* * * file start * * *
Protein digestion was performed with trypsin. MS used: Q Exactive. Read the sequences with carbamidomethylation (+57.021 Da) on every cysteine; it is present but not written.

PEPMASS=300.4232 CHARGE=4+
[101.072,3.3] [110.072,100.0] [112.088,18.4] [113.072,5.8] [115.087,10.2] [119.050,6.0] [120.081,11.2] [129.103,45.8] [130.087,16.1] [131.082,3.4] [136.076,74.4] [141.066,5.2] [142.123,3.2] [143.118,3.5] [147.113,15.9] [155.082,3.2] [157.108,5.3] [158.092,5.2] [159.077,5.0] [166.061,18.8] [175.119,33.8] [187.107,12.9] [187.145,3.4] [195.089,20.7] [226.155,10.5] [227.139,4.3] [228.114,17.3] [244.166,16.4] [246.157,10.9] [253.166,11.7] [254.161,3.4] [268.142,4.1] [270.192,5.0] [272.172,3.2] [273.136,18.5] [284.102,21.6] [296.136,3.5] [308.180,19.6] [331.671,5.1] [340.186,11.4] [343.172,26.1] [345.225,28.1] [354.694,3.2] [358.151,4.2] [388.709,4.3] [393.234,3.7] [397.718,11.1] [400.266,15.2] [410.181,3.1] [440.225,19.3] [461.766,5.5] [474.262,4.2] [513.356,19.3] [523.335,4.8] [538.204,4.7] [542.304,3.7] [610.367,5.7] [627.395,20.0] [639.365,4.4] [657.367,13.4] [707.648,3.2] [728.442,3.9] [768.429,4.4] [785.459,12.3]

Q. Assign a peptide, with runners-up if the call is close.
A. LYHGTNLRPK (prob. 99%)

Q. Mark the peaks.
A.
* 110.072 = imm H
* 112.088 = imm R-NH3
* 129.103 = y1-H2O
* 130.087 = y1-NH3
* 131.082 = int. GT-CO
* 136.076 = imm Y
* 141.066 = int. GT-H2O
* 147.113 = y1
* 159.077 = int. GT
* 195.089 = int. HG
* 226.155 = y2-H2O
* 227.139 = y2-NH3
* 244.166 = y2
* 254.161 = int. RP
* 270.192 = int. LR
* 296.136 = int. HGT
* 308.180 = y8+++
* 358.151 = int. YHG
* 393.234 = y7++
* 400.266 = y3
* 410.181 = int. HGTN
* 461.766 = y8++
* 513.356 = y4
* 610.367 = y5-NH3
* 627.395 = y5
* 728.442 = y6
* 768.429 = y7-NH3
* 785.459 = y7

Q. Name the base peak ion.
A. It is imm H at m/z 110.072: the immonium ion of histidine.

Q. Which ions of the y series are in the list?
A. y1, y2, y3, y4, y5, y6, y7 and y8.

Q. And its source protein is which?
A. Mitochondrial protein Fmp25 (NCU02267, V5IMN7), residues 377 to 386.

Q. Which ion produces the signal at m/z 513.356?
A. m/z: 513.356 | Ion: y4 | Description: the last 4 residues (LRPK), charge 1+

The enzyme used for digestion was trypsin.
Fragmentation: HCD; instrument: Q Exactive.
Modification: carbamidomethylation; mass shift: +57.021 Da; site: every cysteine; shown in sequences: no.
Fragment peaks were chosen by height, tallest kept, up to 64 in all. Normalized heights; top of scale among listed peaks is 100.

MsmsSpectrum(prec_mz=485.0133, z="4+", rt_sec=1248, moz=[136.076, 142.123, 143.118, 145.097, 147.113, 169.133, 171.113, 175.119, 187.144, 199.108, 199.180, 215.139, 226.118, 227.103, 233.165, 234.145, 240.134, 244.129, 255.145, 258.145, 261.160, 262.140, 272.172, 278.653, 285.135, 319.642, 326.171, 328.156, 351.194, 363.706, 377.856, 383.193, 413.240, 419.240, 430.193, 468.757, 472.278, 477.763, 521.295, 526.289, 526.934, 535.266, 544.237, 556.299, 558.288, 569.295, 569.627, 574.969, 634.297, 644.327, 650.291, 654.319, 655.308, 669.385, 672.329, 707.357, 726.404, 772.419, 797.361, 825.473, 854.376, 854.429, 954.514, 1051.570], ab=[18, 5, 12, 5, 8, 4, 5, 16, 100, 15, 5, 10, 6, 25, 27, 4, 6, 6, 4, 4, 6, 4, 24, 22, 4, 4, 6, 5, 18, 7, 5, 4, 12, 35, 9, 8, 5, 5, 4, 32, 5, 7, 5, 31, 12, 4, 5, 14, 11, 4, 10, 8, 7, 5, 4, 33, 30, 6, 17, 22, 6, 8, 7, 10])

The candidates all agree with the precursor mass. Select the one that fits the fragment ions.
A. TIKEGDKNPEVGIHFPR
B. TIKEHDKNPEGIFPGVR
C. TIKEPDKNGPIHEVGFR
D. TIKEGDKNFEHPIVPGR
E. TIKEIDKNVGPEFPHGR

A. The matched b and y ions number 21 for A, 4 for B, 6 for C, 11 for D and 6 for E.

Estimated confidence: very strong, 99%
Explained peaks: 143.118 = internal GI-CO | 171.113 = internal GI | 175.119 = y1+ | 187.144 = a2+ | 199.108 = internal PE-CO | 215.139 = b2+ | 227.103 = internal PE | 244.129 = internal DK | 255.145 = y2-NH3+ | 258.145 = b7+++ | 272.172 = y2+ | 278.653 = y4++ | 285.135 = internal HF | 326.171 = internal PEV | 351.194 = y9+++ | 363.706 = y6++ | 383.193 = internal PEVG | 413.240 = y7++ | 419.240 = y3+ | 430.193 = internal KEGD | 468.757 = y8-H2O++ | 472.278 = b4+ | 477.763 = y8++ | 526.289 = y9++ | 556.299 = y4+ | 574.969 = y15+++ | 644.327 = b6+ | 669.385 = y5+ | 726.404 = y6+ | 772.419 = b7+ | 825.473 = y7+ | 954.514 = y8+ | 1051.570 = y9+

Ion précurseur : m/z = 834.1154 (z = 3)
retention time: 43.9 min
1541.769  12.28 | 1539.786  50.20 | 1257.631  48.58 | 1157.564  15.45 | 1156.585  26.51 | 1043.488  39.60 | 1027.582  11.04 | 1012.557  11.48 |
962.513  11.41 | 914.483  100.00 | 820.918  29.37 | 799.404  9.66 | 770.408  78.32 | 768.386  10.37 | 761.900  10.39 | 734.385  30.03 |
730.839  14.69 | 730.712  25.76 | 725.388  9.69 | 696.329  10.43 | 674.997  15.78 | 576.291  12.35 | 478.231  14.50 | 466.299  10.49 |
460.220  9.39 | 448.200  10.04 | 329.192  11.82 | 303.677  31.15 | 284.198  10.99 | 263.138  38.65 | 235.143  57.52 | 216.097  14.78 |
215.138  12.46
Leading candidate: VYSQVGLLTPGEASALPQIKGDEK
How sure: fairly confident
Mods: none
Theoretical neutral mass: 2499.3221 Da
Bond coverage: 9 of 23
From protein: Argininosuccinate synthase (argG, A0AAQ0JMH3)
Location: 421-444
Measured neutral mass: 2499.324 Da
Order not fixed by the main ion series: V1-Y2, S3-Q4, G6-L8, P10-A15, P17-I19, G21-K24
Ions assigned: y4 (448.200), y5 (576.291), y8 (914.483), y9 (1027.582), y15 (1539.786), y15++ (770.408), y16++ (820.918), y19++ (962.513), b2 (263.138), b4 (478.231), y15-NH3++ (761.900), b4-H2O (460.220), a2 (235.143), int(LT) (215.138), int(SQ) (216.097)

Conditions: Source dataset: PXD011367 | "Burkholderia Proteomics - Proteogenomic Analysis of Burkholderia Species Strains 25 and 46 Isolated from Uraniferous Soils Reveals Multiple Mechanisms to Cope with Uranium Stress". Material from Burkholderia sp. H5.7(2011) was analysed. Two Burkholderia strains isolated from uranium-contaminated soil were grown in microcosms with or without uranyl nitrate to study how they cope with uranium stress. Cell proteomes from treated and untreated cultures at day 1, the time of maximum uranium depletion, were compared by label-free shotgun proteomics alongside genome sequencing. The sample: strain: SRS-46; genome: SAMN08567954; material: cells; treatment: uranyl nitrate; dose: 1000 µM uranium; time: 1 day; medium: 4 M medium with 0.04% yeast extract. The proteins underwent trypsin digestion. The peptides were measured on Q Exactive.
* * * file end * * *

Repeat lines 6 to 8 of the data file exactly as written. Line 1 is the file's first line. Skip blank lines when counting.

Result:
Q. Mark the peaks.
A.
* 110.072 = imm H